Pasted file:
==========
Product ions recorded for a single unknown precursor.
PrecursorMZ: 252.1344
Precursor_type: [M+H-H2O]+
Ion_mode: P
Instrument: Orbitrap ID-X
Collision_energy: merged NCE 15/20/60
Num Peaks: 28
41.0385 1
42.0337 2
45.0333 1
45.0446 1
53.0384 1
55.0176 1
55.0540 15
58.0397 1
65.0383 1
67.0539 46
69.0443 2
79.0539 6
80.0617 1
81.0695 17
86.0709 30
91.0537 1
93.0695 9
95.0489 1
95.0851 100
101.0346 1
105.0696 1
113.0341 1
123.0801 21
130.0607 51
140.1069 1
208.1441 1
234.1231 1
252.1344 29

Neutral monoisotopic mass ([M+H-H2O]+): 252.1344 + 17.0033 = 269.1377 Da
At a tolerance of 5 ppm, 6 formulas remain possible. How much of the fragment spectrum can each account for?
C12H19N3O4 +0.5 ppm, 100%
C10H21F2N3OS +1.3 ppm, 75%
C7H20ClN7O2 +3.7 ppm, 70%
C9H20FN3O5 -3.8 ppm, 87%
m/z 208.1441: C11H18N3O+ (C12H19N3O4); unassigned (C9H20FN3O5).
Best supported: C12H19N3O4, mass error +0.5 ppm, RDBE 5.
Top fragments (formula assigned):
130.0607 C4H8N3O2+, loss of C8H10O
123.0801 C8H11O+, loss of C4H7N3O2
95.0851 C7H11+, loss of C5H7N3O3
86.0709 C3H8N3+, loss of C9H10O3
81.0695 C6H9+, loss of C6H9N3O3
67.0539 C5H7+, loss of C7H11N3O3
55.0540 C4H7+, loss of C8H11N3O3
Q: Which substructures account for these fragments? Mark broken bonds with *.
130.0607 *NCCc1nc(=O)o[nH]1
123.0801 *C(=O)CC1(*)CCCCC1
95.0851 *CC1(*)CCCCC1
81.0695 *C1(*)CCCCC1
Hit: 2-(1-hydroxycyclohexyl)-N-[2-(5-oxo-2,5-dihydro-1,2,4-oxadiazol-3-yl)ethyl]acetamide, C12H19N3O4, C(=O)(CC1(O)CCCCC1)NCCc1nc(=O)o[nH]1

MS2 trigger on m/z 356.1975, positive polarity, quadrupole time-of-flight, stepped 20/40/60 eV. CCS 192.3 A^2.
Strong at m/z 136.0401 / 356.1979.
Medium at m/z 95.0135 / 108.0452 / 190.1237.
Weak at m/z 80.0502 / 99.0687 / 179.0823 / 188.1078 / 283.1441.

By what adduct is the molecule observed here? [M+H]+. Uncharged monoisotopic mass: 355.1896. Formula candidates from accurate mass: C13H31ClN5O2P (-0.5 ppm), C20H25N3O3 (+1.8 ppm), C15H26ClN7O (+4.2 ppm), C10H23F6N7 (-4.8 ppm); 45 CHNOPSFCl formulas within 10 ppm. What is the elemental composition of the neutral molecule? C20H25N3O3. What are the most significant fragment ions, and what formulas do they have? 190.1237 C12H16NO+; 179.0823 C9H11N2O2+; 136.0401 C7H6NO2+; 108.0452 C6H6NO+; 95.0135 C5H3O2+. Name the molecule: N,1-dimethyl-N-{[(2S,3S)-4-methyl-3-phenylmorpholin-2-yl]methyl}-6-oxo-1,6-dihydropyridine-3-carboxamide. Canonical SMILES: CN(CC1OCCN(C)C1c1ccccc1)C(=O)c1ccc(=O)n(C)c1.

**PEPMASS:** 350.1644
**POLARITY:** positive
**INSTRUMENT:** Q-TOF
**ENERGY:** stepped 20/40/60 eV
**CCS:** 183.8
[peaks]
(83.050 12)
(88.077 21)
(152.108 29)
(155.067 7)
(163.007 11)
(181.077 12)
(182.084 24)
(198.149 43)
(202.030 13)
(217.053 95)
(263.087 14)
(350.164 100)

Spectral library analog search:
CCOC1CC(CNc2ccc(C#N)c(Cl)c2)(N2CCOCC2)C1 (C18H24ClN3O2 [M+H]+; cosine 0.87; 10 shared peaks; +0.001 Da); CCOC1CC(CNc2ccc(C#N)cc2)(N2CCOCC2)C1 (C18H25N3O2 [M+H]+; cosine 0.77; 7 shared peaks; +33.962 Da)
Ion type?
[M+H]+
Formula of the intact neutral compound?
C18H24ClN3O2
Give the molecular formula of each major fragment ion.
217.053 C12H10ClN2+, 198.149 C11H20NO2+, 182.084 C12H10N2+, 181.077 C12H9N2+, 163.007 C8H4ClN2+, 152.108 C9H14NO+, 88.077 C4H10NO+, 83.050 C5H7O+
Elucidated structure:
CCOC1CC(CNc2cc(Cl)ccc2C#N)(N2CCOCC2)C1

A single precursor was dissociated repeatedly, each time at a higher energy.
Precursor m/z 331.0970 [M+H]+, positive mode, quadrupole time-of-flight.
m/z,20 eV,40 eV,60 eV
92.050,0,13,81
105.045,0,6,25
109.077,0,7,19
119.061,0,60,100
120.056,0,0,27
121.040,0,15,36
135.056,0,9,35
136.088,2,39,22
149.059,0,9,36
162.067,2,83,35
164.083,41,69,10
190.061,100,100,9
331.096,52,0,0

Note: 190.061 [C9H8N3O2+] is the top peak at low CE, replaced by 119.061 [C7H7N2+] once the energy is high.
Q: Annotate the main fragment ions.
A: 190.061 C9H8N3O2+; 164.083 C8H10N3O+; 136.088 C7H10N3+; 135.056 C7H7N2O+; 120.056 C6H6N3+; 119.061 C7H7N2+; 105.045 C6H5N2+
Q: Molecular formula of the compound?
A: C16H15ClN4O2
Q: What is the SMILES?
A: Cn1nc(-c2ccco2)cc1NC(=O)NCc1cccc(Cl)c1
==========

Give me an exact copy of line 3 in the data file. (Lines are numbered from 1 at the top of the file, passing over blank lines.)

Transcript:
Precursor_type: [M+H-H2O]+